Government George Washington's Farewell Address Term Paper


He consistently mentions how important it is to throw off geographical boundaries and beliefs, and unite in a common goal of freedom and liberty. He also notes that the Constitution is meant to be amended, but it must be treated with respect, rather than used as an instrument of power or greed. He warns against "alterations which will impair the energy of the system," and urges the people to give time to the government to work out kinks and discover problems, and that liberty will always be alive in this type of government. He also warns against "parties in the State," and calls them the worst enemy of democratic governments, because they represent the "domination of one faction over another," because it can create a variety of ills that can overthrow the government. He also urges a distinct division between departments, to ensure one does not gain power over another, overseen by a system of checks and balances to ensure division. He also strongly believes...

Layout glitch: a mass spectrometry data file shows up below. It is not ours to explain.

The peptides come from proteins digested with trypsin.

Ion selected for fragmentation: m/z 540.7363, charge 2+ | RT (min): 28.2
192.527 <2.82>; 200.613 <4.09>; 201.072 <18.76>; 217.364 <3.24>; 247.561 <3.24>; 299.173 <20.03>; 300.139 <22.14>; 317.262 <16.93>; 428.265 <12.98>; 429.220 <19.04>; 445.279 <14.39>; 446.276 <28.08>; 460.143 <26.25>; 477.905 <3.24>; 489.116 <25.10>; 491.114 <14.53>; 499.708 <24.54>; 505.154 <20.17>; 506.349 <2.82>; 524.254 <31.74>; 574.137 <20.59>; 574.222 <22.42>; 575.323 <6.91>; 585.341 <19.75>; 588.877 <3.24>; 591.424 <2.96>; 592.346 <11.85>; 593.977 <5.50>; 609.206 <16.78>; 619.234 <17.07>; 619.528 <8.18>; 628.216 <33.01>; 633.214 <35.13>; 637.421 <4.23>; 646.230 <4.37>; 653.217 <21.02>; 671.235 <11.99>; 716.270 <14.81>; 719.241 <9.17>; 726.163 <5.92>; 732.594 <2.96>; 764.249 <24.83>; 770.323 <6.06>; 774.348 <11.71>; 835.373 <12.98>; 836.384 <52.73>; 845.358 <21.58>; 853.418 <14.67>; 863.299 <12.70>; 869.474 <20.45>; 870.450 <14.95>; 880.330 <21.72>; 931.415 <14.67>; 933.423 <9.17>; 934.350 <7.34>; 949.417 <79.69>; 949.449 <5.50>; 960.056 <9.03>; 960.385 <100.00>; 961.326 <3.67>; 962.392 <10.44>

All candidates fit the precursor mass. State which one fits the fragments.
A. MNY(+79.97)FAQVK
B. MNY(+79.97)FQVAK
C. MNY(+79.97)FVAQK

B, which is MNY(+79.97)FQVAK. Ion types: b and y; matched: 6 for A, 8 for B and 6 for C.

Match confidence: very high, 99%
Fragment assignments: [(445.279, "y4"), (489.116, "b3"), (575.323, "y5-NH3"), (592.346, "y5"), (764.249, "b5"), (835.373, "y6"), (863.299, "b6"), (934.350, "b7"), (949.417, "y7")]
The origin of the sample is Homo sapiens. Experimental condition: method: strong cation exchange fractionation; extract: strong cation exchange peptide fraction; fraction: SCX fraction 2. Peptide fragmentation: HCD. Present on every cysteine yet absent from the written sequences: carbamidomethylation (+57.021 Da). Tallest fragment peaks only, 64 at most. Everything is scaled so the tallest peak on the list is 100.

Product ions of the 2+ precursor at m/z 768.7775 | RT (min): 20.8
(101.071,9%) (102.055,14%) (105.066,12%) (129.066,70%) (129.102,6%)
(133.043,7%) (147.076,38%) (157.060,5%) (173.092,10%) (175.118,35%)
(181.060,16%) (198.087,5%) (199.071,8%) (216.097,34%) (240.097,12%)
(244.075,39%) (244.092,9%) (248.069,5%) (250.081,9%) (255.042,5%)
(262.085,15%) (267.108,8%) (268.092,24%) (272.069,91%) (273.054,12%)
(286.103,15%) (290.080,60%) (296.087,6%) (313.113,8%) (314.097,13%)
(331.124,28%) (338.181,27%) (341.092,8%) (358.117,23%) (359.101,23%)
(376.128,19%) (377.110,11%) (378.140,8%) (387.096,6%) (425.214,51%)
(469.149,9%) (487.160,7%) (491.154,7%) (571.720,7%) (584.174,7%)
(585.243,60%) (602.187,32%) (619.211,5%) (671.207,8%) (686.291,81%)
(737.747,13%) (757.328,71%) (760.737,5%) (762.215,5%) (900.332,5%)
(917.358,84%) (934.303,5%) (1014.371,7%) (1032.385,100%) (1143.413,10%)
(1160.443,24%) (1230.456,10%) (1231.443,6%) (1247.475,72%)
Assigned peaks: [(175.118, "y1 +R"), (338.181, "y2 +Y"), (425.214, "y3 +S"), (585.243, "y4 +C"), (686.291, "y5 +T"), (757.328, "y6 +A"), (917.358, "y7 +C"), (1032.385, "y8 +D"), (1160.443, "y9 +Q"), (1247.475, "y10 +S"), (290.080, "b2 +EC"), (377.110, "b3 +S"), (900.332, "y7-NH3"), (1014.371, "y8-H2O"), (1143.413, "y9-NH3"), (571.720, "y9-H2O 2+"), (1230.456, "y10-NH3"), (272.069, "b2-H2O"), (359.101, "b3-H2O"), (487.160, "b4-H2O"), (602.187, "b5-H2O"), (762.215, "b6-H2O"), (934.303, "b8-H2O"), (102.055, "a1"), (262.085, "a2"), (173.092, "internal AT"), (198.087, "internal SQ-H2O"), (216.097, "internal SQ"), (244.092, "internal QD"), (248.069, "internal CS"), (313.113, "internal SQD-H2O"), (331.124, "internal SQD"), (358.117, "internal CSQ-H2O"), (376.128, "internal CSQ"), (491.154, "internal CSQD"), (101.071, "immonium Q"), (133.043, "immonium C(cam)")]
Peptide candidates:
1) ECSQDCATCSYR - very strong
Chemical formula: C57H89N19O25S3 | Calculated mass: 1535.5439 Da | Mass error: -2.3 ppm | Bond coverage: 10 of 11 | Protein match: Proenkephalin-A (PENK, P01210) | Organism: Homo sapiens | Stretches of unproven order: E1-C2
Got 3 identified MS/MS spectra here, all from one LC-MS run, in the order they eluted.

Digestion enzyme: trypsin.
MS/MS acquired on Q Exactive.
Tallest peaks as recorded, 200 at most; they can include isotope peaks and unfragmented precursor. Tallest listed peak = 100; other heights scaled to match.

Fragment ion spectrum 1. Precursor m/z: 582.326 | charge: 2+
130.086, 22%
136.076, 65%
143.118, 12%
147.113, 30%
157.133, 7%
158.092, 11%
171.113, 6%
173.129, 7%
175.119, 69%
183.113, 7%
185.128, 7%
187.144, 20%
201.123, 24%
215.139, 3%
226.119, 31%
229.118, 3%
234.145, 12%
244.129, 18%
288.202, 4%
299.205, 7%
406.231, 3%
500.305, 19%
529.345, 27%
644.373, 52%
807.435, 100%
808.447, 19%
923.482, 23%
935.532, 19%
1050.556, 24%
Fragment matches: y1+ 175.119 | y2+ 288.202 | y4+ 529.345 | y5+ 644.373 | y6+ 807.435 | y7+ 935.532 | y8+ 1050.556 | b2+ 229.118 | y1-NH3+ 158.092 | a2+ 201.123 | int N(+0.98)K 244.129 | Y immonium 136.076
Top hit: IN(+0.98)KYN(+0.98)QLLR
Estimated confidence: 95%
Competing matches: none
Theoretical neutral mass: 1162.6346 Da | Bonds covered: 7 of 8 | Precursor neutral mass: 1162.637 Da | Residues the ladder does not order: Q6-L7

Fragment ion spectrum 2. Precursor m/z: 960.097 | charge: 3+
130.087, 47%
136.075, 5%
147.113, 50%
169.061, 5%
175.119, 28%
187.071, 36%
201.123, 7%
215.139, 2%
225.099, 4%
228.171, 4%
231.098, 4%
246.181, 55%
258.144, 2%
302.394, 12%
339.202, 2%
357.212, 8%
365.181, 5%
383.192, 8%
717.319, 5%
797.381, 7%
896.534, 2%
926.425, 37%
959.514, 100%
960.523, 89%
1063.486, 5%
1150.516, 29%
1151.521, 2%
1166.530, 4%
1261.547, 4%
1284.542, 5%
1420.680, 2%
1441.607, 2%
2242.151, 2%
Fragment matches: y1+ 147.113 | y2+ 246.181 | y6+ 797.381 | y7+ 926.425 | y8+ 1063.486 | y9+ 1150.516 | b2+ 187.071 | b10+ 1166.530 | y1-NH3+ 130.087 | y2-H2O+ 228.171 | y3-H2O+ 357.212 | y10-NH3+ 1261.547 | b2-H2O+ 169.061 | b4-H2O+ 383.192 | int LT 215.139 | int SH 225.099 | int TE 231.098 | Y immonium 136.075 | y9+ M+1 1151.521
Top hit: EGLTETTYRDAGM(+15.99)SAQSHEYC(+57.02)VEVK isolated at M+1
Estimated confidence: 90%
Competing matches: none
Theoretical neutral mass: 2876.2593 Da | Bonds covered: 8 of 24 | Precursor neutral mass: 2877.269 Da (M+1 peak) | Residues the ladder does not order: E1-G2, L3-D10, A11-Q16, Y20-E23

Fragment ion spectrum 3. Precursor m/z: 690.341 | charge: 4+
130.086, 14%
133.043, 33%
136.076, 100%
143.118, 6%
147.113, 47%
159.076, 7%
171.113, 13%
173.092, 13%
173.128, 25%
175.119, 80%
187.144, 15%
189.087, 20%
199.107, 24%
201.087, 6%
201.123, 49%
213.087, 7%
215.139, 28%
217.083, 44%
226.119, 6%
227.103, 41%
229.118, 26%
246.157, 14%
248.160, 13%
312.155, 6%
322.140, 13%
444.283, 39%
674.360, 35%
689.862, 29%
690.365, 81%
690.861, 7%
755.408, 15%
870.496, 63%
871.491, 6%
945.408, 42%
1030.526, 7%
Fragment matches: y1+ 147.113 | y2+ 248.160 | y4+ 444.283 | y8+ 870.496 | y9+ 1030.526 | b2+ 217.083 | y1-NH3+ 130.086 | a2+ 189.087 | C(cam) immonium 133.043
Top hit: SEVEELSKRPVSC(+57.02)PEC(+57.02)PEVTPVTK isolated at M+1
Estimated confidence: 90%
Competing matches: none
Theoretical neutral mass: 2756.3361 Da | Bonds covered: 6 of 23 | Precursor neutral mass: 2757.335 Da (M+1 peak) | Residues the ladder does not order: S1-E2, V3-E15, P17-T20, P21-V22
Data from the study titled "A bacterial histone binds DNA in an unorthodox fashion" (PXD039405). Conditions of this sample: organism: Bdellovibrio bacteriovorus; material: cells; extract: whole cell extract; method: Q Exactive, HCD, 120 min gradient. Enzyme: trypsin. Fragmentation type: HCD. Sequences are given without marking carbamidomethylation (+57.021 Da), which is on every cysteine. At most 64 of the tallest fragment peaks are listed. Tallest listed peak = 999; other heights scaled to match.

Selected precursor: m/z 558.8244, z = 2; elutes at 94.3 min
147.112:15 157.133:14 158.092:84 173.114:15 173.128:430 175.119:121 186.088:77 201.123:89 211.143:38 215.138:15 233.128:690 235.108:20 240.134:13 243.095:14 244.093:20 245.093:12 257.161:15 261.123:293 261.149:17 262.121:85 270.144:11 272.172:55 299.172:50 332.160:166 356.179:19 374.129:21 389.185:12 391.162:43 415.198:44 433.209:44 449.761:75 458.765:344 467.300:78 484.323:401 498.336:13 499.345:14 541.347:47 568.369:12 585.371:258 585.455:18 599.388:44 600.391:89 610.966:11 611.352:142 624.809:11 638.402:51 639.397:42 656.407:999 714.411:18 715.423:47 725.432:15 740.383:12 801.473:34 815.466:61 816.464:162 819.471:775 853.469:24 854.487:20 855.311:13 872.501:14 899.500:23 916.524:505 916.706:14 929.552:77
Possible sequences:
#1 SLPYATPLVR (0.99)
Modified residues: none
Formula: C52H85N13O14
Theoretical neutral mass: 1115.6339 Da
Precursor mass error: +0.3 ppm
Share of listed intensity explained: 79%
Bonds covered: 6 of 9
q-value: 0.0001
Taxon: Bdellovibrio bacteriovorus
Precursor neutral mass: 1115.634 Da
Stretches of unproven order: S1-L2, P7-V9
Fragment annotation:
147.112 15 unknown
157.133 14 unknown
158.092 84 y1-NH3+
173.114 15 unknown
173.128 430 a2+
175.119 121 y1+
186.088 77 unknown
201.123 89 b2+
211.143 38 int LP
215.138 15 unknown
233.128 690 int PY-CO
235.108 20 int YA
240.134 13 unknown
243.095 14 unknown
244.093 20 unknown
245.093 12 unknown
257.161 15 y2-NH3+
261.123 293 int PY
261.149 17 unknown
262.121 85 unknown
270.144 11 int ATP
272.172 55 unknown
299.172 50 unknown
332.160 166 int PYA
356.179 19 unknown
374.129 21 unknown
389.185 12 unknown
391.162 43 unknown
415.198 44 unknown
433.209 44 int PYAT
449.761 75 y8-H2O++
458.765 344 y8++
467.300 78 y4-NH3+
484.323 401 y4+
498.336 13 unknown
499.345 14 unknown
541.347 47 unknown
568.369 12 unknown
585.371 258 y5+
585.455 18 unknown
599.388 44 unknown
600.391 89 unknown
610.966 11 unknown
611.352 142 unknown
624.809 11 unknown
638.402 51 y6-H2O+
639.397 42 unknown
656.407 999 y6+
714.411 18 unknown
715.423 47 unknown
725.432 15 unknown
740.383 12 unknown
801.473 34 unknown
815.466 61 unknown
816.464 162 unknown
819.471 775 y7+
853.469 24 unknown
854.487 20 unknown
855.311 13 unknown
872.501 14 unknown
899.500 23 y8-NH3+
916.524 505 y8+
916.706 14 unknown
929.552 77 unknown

He also rails against public debt and notes wars can be extremely costly, so promoting peace is cost effective and good sense.
He urges good relationships with all nations, without giving favoritism or animosity to any one nation, and to guard against foreign influence in the government. He urges moderation in all foreign relations, especially in Europe, except in "extraordinary emergencies." He notes he took a neutral position in the 1793 French Revolution, and feels it was the best course for the country. He also hopes his actions will be remembered with kindness, and that he loves the country, and wants to enjoy his retirement secure in the knowledge the government is free and filled with "good laws."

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